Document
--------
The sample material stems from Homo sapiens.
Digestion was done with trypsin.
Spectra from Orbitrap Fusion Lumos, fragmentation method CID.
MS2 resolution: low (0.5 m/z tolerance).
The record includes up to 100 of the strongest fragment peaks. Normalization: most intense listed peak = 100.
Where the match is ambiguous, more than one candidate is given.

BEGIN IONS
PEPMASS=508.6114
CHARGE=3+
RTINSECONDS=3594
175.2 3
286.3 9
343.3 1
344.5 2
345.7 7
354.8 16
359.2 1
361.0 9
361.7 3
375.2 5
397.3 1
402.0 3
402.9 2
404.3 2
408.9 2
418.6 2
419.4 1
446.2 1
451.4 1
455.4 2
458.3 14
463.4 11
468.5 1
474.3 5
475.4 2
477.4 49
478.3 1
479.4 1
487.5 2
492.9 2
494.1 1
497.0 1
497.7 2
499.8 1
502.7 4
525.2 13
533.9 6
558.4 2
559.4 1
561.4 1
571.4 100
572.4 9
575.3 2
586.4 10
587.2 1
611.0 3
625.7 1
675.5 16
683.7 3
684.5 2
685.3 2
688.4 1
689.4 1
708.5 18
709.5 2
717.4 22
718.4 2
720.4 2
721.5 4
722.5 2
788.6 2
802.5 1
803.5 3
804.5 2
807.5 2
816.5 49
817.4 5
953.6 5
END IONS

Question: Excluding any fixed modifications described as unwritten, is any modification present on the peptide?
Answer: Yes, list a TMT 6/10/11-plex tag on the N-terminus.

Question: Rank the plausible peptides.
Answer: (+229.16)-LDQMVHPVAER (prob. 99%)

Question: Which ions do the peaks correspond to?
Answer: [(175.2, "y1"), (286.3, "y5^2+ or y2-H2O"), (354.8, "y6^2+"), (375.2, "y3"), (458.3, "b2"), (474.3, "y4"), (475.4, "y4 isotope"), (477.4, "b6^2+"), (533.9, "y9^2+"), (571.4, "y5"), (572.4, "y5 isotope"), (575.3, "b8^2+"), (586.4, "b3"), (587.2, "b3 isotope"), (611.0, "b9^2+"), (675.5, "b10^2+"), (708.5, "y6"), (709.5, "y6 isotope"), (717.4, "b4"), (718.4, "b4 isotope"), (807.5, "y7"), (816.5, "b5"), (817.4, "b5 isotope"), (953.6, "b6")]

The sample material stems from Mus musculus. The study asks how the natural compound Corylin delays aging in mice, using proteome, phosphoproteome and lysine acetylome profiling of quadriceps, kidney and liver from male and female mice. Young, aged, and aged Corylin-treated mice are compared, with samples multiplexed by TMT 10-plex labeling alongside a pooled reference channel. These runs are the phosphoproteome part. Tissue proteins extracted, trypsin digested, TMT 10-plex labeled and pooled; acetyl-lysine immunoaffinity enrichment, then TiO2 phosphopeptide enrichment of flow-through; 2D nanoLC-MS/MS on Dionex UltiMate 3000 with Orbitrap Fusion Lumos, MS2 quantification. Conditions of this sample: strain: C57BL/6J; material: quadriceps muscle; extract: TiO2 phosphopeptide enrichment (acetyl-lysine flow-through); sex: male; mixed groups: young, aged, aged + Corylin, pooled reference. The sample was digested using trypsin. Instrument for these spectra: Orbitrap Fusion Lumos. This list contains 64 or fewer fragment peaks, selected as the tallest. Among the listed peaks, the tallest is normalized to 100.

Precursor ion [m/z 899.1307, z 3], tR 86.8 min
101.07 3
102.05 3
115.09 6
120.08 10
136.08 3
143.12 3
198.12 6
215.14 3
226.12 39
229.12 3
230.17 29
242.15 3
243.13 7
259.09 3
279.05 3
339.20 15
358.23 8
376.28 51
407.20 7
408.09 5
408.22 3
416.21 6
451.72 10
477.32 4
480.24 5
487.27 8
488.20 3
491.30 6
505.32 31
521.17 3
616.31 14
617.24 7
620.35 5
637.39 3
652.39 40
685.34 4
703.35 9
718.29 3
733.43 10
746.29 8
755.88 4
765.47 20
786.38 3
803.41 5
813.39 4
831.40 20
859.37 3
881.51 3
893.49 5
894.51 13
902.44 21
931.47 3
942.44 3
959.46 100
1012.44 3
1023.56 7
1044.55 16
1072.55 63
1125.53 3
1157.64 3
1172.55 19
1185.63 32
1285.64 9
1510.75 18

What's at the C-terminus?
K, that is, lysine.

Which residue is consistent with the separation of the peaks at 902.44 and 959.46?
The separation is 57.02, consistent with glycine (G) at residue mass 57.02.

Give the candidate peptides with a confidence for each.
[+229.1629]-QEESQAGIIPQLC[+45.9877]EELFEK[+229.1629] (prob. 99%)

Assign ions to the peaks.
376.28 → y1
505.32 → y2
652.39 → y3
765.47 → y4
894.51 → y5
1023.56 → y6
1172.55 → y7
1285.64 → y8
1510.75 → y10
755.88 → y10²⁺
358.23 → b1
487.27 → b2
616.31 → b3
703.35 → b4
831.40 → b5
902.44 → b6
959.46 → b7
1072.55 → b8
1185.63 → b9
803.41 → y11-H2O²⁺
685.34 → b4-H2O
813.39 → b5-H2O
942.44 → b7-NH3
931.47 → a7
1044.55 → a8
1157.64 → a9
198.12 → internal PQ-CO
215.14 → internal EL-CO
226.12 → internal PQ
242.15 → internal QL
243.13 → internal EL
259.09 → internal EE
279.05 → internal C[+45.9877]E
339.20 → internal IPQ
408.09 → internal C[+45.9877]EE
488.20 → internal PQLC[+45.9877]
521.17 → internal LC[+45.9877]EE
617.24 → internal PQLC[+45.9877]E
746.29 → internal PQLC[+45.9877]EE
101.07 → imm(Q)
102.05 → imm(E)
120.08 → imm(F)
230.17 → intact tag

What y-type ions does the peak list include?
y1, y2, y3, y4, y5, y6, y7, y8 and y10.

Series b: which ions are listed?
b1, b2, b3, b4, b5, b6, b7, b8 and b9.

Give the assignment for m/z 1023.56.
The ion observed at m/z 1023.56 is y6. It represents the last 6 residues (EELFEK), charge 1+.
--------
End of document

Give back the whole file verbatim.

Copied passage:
The sample material stems from Homo sapiens.
Digestion was done with trypsin.
Spectra from Orbitrap Fusion Lumos, fragmentation method CID.
MS2 resolution: low (0.5 m/z tolerance).
The record includes up to 100 of the strongest fragment peaks. Normalization: most intense listed peak = 100.
Where the match is ambiguous, more than one candidate is given.

BEGIN IONS
PEPMASS=508.6114
CHARGE=3+
RTINSECONDS=3594
175.2 3
286.3 9
343.3 1
344.5 2
345.7 7
354.8 16
359.2 1
361.0 9
361.7 3
375.2 5
397.3 1
402.0 3
402.9 2
404.3 2
408.9 2
418.6 2
419.4 1
446.2 1
451.4 1
455.4 2
458.3 14
463.4 11
468.5 1
474.3 5
475.4 2
477.4 49
478.3 1
479.4 1
487.5 2
492.9 2
494.1 1
497.0 1
497.7 2
499.8 1
502.7 4
525.2 13
533.9 6
558.4 2
559.4 1
561.4 1
571.4 100
572.4 9
575.3 2
586.4 10
587.2 1
611.0 3
625.7 1
675.5 16
683.7 3
684.5 2
685.3 2
688.4 1
689.4 1
708.5 18
709.5 2
717.4 22
718.4 2
720.4 2
721.5 4
722.5 2
788.6 2
802.5 1
803.5 3
804.5 2
807.5 2
816.5 49
817.4 5
953.6 5
END IONS

Question: Excluding any fixed modifications described as unwritten, is any modification present on the peptide?
Answer: Yes, list a TMT 6/10/11-plex tag on the N-terminus.

Question: Rank the plausible peptides.
Answer: (+229.16)-LDQMVHPVAER (prob. 99%)

Question: Which ions do the peaks correspond to?
Answer: [(175.2, "y1"), (286.3, "y5^2+ or y2-H2O"), (354.8, "y6^2+"), (375.2, "y3"), (458.3, "b2"), (474.3, "y4"), (475.4, "y4 isotope"), (477.4, "b6^2+"), (533.9, "y9^2+"), (571.4, "y5"), (572.4, "y5 isotope"), (575.3, "b8^2+"), (586.4, "b3"), (587.2, "b3 isotope"), (611.0, "b9^2+"), (675.5, "b10^2+"), (708.5, "y6"), (709.5, "y6 isotope"), (717.4, "b4"), (718.4, "b4 isotope"), (807.5, "y7"), (816.5, "b5"), (817.4, "b5 isotope"), (953.6, "b6")]

The sample material stems from Mus musculus. The study asks how the natural compound Corylin delays aging in mice, using proteome, phosphoproteome and lysine acetylome profiling of quadriceps, kidney and liver from male and female mice. Young, aged, and aged Corylin-treated mice are compared, with samples multiplexed by TMT 10-plex labeling alongside a pooled reference channel. These runs are the phosphoproteome part. Tissue proteins extracted, trypsin digested, TMT 10-plex labeled and pooled; acetyl-lysine immunoaffinity enrichment, then TiO2 phosphopeptide enrichment of flow-through; 2D nanoLC-MS/MS on Dionex UltiMate 3000 with Orbitrap Fusion Lumos, MS2 quantification. Conditions of this sample: strain: C57BL/6J; material: quadriceps muscle; extract: TiO2 phosphopeptide enrichment (acetyl-lysine flow-through); sex: male; mixed groups: young, aged, aged + Corylin, pooled reference. The sample was digested using trypsin. Instrument for these spectra: Orbitrap Fusion Lumos. This list contains 64 or fewer fragment peaks, selected as the tallest. Among the listed peaks, the tallest is normalized to 100.

Precursor ion [m/z 899.1307, z 3], tR 86.8 min
101.07 3
102.05 3
115.09 6
120.08 10
136.08 3
143.12 3
198.12 6
215.14 3
226.12 39
229.12 3
230.17 29
242.15 3
243.13 7
259.09 3
279.05 3
339.20 15
358.23 8
376.28 51
407.20 7
408.09 5
408.22 3
416.21 6
451.72 10
477.32 4
480.24 5
487.27 8
488.20 3
491.30 6
505.32 31
521.17 3
616.31 14
617.24 7
620.35 5
637.39 3
652.39 40
685.34 4
703.35 9
718.29 3
733.43 10
746.29 8
755.88 4
765.47 20
786.38 3
803.41 5
813.39 4
831.40 20
859.37 3
881.51 3
893.49 5
894.51 13
902.44 21
931.47 3
942.44 3
959.46 100
1012.44 3
1023.56 7
1044.55 16
1072.55 63
1125.53 3
1157.64 3
1172.55 19
1185.63 32
1285.64 9
1510.75 18

What's at the C-terminus?
K, that is, lysine.

Which residue is consistent with the separation of the peaks at 902.44 and 959.46?
The separation is 57.02, consistent with glycine (G) at residue mass 57.02.

Give the candidate peptides with a confidence for each.
[+229.1629]-QEESQAGIIPQLC[+45.9877]EELFEK[+229.1629] (prob. 99%)

Assign ions to the peaks.
376.28 → y1
505.32 → y2
652.39 → y3
765.47 → y4
894.51 → y5
1023.56 → y6
1172.55 → y7
1285.64 → y8
1510.75 → y10
755.88 → y10²⁺
358.23 → b1
487.27 → b2
616.31 → b3
703.35 → b4
831.40 → b5
902.44 → b6
959.46 → b7
1072.55 → b8
1185.63 → b9
803.41 → y11-H2O²⁺
685.34 → b4-H2O
813.39 → b5-H2O
942.44 → b7-NH3
931.47 → a7
1044.55 → a8
1157.64 → a9
198.12 → internal PQ-CO
215.14 → internal EL-CO
226.12 → internal PQ
242.15 → internal QL
243.13 → internal EL
259.09 → internal EE
279.05 → internal C[+45.9877]E
339.20 → internal IPQ
408.09 → internal C[+45.9877]EE
488.20 → internal PQLC[+45.9877]
521.17 → internal LC[+45.9877]EE
617.24 → internal PQLC[+45.9877]E
746.29 → internal PQLC[+45.9877]EE
101.07 → imm(Q)
102.05 → imm(E)
120.08 → imm(F)
230.17 → intact tag

What y-type ions does the peak list include?
y1, y2, y3, y4, y5, y6, y7, y8 and y10.

Series b: which ions are listed?
b1, b2, b3, b4, b5, b6, b7, b8 and b9.

Give the assignment for m/z 1023.56.
The ion observed at m/z 1023.56 is y6. It represents the last 6 residues (EELFEK), charge 1+.